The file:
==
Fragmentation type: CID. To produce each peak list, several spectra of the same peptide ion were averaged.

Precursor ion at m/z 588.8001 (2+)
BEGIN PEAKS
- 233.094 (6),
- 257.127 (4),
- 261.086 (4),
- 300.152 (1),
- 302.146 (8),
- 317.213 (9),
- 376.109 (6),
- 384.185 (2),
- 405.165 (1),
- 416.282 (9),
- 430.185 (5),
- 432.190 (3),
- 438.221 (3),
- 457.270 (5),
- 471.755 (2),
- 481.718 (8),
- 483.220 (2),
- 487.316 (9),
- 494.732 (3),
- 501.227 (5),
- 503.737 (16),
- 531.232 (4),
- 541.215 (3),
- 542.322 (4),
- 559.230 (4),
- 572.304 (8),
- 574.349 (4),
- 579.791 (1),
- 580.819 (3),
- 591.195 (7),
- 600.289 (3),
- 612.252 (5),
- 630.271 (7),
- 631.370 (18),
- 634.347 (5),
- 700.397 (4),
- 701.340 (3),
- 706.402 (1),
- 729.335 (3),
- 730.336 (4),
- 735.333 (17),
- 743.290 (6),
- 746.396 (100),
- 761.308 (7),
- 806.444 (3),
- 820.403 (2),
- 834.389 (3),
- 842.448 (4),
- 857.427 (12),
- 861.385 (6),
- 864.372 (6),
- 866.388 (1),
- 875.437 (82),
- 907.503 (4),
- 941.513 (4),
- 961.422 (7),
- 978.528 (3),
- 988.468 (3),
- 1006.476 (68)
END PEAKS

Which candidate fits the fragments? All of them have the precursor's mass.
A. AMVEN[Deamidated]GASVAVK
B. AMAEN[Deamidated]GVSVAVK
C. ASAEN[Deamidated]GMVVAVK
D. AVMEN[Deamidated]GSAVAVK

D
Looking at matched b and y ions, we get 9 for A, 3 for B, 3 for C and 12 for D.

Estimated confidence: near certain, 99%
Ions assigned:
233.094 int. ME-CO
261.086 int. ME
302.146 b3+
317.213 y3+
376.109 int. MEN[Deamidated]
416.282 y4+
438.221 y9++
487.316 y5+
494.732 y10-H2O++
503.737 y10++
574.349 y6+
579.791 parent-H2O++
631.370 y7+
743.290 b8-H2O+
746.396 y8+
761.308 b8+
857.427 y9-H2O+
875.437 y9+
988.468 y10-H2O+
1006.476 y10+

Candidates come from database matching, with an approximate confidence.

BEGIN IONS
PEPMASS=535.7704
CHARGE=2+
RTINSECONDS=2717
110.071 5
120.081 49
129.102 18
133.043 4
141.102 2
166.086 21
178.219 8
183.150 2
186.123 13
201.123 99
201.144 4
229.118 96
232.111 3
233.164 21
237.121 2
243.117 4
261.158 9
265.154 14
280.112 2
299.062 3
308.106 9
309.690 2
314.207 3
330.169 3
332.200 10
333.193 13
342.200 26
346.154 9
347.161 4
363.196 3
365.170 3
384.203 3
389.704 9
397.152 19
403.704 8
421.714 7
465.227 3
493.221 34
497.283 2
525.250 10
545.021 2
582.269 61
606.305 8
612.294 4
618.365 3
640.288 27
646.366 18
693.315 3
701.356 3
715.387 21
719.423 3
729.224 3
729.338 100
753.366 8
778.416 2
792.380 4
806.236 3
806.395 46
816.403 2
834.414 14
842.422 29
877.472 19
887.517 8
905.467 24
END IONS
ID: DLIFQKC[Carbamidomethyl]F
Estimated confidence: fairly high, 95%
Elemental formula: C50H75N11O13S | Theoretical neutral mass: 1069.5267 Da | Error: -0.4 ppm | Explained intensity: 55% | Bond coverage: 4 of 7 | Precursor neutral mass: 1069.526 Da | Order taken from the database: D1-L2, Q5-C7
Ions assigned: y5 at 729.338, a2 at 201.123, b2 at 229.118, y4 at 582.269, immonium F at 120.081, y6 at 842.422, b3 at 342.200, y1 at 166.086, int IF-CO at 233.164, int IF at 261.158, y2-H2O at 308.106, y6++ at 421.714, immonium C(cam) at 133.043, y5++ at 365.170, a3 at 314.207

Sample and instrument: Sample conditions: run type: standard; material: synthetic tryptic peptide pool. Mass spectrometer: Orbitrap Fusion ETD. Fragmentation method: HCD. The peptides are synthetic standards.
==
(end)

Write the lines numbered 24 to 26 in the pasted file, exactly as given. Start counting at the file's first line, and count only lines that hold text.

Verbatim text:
- 503.737 (16),
- 531.232 (4),
- 541.215 (3),